In America, “freedom” now means the right to inflict harm on the community, whether it’s the freedom of Wall Street bankers to gamble recklessly, the freedom of the rich to shut factories and off-shore jobs or the freedom to swagger around with deadly weapons. That freedom has struck again in Colorado, writes Lawrence Davidson.
Exclusive: The slaughter of 12 moviegoers at the new Batman film in Aurora, Colorado, recalls other moments of horror known by names like Columbine, Virginia Tech, Tucson. But the repetition of such gun violence and the lack of a coherent response make Americans seem like a nation of Wildebeest, says Robert Parry.
The well-organized anger of the Right in favor of guns has silenced many Americans who recognize the madness of letting mentally fragile human beings run around with assault rifles. Will the latest massacre in Colorado do anything to change this strange lethargy, asks Tom H. Hastings.
Exclusive: The last of Christopher Nolan’s “Batman” trilogy may always be remembered for the mass murder of fans packed into a theater in Colorado to see an opening-night showing. But “The Dark Knight Rises” has been controversial for other reasons in a deeply polarized America, writes Lisa Pease.
Politicians and pundits are again lamenting the latest slaughter in Colorado, where a dozen moviegoers were murdered by a troubled young man who had no trouble buying an assault rifle and other guns. But the horror will be transient while the NRA’s clout has permanence, write Bill Moyers and Michael Winship.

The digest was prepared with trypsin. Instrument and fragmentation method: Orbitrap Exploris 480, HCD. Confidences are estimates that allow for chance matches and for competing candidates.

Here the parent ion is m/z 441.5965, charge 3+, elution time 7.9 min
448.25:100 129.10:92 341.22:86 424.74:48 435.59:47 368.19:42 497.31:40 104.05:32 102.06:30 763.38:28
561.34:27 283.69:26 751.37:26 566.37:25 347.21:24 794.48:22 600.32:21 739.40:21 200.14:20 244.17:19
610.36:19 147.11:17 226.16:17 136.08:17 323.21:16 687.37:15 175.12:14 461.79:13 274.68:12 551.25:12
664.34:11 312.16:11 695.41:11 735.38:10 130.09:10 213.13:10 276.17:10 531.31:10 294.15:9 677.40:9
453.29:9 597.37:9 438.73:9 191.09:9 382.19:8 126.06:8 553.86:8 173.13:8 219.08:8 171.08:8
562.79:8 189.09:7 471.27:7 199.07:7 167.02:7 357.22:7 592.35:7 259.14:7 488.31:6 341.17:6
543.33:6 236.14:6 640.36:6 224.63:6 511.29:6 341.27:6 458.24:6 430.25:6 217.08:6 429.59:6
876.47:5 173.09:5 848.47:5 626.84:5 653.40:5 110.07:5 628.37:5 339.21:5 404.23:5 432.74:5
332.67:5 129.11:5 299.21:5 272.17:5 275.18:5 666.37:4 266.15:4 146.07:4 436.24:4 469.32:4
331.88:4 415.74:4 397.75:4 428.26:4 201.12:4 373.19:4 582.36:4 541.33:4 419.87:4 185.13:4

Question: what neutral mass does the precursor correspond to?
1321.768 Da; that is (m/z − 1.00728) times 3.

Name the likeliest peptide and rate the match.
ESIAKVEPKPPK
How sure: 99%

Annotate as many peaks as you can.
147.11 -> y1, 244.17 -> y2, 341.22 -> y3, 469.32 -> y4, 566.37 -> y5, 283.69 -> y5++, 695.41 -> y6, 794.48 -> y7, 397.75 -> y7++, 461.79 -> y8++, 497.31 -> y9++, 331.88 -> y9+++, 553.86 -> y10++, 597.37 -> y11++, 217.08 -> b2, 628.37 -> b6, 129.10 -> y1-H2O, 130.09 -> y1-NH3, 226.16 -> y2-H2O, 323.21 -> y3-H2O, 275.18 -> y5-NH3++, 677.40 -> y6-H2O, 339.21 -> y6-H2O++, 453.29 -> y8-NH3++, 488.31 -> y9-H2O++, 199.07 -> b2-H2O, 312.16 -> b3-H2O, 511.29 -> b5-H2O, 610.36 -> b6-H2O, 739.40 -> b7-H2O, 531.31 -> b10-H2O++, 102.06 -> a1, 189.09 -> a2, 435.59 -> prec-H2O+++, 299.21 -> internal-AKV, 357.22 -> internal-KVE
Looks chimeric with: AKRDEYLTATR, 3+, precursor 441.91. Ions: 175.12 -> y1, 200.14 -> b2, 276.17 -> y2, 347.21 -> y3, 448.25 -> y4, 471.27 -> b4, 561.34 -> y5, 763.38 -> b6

Exclusive: Mitt Romney’s on a roll. He’s turned back suspicions about his curious departure from Bain Capital and blunted demands he release more tax returns. Now, as he surges in the polls, he’s twisted a comment by President Obama into a nasty attack ad – and almost no one is objecting, writes Robert Parry.
From Editor Robert Parry: Since fall 1995 – for almost 17 years – Consortiumnews.com has worked to correct the American narrative. We’ve done it on spot stories of great significance and on historical turning points that require a better understanding to know where we’re headed and why.
Exclusive: Mitt Romney is echoing a lie that has been rumbling through the right-wing echo chamber, a selectively edited comment by President Obama about how roads, bridges and other public spending help business. This is a classic case where “independent fact-checkers” could help out, writes Robert Parry.
Secretary of State Hillary Clinton’s visit to newly democratic Egypt was met by some protesters throwing tomatoes, but her stop in Israel, which included no overt signs of dissension, may have had more turmoil just below the surface, writes ex-CIA analyst Paul R. Pillar.
A handful of “angry, old, white men” are on their way to buying the American elections, says Senate Majority Leader Harry Reid. But Republicans in Congress are making sure those identities stay secret by killing a bill that would at least require disclosure, write Bill Moyers and Michael Winship.